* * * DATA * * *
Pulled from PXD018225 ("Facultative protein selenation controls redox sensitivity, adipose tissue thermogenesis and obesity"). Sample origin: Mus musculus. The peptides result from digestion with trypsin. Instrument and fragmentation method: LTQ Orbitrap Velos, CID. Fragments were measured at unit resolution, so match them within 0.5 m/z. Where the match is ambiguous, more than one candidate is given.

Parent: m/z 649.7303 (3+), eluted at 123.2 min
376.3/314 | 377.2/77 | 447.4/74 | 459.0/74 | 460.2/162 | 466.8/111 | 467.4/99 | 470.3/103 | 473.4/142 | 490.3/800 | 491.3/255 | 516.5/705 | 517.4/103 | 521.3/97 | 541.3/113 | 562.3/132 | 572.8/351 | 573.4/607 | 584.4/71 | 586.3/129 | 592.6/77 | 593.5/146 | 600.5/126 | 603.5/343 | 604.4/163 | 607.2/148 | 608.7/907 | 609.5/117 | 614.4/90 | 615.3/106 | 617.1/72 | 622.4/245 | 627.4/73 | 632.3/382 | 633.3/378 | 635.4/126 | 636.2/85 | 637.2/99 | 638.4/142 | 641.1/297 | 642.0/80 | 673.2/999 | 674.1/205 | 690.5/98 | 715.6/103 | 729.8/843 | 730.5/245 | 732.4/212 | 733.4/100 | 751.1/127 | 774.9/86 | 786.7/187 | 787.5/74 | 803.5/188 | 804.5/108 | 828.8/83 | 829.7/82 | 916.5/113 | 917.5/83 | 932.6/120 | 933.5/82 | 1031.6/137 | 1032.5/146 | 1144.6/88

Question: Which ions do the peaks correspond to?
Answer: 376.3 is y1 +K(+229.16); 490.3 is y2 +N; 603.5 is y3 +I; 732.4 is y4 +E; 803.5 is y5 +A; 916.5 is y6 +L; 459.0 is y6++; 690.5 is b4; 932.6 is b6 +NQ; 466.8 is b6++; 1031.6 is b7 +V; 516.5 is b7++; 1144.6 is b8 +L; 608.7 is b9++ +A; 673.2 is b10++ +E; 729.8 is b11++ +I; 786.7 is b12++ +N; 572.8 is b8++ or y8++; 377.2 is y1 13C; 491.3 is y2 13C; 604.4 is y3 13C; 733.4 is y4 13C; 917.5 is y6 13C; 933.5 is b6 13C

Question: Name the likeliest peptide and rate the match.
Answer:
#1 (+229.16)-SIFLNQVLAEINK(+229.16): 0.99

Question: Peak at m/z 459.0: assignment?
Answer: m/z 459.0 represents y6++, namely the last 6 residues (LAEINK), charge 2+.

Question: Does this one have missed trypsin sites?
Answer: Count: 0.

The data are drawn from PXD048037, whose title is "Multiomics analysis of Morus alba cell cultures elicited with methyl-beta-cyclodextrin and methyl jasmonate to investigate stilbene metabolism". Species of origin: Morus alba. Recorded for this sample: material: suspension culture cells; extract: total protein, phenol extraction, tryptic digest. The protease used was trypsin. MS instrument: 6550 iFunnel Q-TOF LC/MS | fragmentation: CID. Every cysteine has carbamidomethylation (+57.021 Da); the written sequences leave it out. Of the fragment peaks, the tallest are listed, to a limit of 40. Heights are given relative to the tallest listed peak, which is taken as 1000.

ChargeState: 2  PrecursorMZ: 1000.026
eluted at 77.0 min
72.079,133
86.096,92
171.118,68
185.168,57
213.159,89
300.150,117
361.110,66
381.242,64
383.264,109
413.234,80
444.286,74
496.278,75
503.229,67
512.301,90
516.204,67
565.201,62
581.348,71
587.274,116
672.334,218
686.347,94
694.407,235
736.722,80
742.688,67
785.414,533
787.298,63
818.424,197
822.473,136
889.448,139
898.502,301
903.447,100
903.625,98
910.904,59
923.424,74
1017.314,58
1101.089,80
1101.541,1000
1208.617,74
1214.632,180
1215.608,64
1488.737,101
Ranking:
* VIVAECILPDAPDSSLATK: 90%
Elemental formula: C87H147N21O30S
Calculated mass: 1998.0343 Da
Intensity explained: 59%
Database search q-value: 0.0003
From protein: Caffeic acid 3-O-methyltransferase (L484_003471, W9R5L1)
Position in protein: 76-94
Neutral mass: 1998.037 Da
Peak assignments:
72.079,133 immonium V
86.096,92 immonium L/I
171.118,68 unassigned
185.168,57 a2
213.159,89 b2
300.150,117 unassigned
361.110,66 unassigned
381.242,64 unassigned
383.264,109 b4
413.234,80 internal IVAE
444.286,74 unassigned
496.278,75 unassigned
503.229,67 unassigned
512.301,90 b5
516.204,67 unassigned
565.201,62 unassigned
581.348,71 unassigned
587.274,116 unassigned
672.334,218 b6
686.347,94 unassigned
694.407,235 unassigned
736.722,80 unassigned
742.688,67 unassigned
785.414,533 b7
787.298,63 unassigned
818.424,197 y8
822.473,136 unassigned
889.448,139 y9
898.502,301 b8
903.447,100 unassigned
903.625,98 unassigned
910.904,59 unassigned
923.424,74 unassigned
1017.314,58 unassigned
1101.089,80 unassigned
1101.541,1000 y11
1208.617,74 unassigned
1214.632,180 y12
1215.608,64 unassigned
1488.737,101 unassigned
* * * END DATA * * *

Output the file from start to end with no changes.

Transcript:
Pulled from PXD018225 ("Facultative protein selenation controls redox sensitivity, adipose tissue thermogenesis and obesity"). Sample origin: Mus musculus. The peptides result from digestion with trypsin. Instrument and fragmentation method: LTQ Orbitrap Velos, CID. Fragments were measured at unit resolution, so match them within 0.5 m/z. Where the match is ambiguous, more than one candidate is given.

Parent: m/z 649.7303 (3+), eluted at 123.2 min
376.3/314 | 377.2/77 | 447.4/74 | 459.0/74 | 460.2/162 | 466.8/111 | 467.4/99 | 470.3/103 | 473.4/142 | 490.3/800 | 491.3/255 | 516.5/705 | 517.4/103 | 521.3/97 | 541.3/113 | 562.3/132 | 572.8/351 | 573.4/607 | 584.4/71 | 586.3/129 | 592.6/77 | 593.5/146 | 600.5/126 | 603.5/343 | 604.4/163 | 607.2/148 | 608.7/907 | 609.5/117 | 614.4/90 | 615.3/106 | 617.1/72 | 622.4/245 | 627.4/73 | 632.3/382 | 633.3/378 | 635.4/126 | 636.2/85 | 637.2/99 | 638.4/142 | 641.1/297 | 642.0/80 | 673.2/999 | 674.1/205 | 690.5/98 | 715.6/103 | 729.8/843 | 730.5/245 | 732.4/212 | 733.4/100 | 751.1/127 | 774.9/86 | 786.7/187 | 787.5/74 | 803.5/188 | 804.5/108 | 828.8/83 | 829.7/82 | 916.5/113 | 917.5/83 | 932.6/120 | 933.5/82 | 1031.6/137 | 1032.5/146 | 1144.6/88

Question: Which ions do the peaks correspond to?
Answer: 376.3 is y1 +K(+229.16); 490.3 is y2 +N; 603.5 is y3 +I; 732.4 is y4 +E; 803.5 is y5 +A; 916.5 is y6 +L; 459.0 is y6++; 690.5 is b4; 932.6 is b6 +NQ; 466.8 is b6++; 1031.6 is b7 +V; 516.5 is b7++; 1144.6 is b8 +L; 608.7 is b9++ +A; 673.2 is b10++ +E; 729.8 is b11++ +I; 786.7 is b12++ +N; 572.8 is b8++ or y8++; 377.2 is y1 13C; 491.3 is y2 13C; 604.4 is y3 13C; 733.4 is y4 13C; 917.5 is y6 13C; 933.5 is b6 13C

Question: Name the likeliest peptide and rate the match.
Answer:
#1 (+229.16)-SIFLNQVLAEINK(+229.16): 0.99

Question: Peak at m/z 459.0: assignment?
Answer: m/z 459.0 represents y6++, namely the last 6 residues (LAEINK), charge 2+.

Question: Does this one have missed trypsin sites?
Answer: Count: 0.

The data are drawn from PXD048037, whose title is "Multiomics analysis of Morus alba cell cultures elicited with methyl-beta-cyclodextrin and methyl jasmonate to investigate stilbene metabolism". Species of origin: Morus alba. Recorded for this sample: material: suspension culture cells; extract: total protein, phenol extraction, tryptic digest. The protease used was trypsin. MS instrument: 6550 iFunnel Q-TOF LC/MS | fragmentation: CID. Every cysteine has carbamidomethylation (+57.021 Da); the written sequences leave it out. Of the fragment peaks, the tallest are listed, to a limit of 40. Heights are given relative to the tallest listed peak, which is taken as 1000.

ChargeState: 2  PrecursorMZ: 1000.026
eluted at 77.0 min
72.079,133
86.096,92
171.118,68
185.168,57
213.159,89
300.150,117
361.110,66
381.242,64
383.264,109
413.234,80
444.286,74
496.278,75
503.229,67
512.301,90
516.204,67
565.201,62
581.348,71
587.274,116
672.334,218
686.347,94
694.407,235
736.722,80
742.688,67
785.414,533
787.298,63
818.424,197
822.473,136
889.448,139
898.502,301
903.447,100
903.625,98
910.904,59
923.424,74
1017.314,58
1101.089,80
1101.541,1000
1208.617,74
1214.632,180
1215.608,64
1488.737,101
Ranking:
* VIVAECILPDAPDSSLATK: 90%
Elemental formula: C87H147N21O30S
Calculated mass: 1998.0343 Da
Intensity explained: 59%
Database search q-value: 0.0003
From protein: Caffeic acid 3-O-methyltransferase (L484_003471, W9R5L1)
Position in protein: 76-94
Neutral mass: 1998.037 Da
Peak assignments:
72.079,133 immonium V
86.096,92 immonium L/I
171.118,68 unassigned
185.168,57 a2
213.159,89 b2
300.150,117 unassigned
361.110,66 unassigned
381.242,64 unassigned
383.264,109 b4
413.234,80 internal IVAE
444.286,74 unassigned
496.278,75 unassigned
503.229,67 unassigned
512.301,90 b5
516.204,67 unassigned
565.201,62 unassigned
581.348,71 unassigned
587.274,116 unassigned
672.334,218 b6
686.347,94 unassigned
694.407,235 unassigned
736.722,80 unassigned
742.688,67 unassigned
785.414,533 b7
787.298,63 unassigned
818.424,197 y8
822.473,136 unassigned
889.448,139 y9
898.502,301 b8
903.447,100 unassigned
903.625,98 unassigned
910.904,59 unassigned
923.424,74 unassigned
1017.314,58 unassigned
1101.089,80 unassigned
1101.541,1000 y11
1208.617,74 unassigned
1214.632,180 y12
1215.608,64 unassigned
1488.737,101 unassigned